No new date was announced for the vote in the latest twist in the Caribbean nation’s political crisis as President Jovenel Moise continues to rule by decree.
Haiti has postponed a constitutional referendum scheduled for June 27 due to the coronavirus pandemic without giving a new date for the vote, further deepening the country’s political crisis.
President Jovenel Moise has been ruling Haiti, the poorest country in the Americas, by decree after legislative elections due in 2018 were delayed following disputes on the limits of his term.
In addition to presidential, legislative and local elections in September, Moise had wanted to submit a new draft of the island nation’s constitution to a popular vote on June 27.
Last month he said he would go ahead despite international criticism that the process is not “inclusive, participatory or transparent” enough in a country plagued by political insecurity and criminal gangs.
But on Monday an official statement said the decision to postpone was motivated by “difficulties” the electoral council faced as it tried “to assemble and train all the temporary staff for the realisation of the poll” in the face of the pandemic.
A new date would be set “after the recommendations of the health authorities and the technical advice of the executives of the electoral institution,” it said.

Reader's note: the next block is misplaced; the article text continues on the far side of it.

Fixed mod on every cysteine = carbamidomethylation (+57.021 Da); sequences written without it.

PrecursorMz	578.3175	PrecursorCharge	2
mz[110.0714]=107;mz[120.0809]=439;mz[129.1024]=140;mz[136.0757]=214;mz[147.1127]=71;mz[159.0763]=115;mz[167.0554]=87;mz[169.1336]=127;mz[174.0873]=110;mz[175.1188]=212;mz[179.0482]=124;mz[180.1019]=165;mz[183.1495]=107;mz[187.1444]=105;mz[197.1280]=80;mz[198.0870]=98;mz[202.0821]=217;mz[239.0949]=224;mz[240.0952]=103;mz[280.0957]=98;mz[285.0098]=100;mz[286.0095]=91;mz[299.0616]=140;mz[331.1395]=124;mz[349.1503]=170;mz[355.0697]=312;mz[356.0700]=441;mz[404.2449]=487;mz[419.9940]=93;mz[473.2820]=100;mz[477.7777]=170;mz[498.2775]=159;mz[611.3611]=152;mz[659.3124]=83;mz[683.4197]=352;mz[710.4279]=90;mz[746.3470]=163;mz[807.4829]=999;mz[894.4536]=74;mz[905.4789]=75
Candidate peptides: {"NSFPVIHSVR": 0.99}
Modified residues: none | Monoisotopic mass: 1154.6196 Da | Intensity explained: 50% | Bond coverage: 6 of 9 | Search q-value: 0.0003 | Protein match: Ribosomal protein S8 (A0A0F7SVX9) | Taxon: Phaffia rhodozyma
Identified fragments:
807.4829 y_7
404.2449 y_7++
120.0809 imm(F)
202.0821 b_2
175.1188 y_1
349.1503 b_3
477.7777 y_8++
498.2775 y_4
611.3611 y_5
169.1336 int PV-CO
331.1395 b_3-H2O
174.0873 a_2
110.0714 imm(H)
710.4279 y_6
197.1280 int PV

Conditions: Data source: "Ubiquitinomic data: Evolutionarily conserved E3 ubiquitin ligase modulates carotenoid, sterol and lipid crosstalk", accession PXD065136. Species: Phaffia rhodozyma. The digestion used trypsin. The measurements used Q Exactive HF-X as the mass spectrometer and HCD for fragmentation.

On May 24 Haiti declared a state of health emergency due to the increase in COVID-19 cases.
But organising the vote had already appeared complicated because of the growing insecurity situation in the country.
Over the weekend, clashes between two gangs in a poor district of densely populated Port-au-Prince forced hundreds of residents to flee their homes, taking refuge in nearby churches and gymnasiums.
Moise, who faces anger and demands he resign amid the government’s failure to rein in criminal violence, is on his sixth prime minister in four years.
In April, the country’s Prime Minister Joseph Jouthe resigned as the country struggled with political chaos.
In addition to the political crisis, kidnappings for ransom have surged in recent months, further reflecting the growing influence of armed gangs in the Caribbean nation.
It also faces chronic poverty and recurrent natural disasters.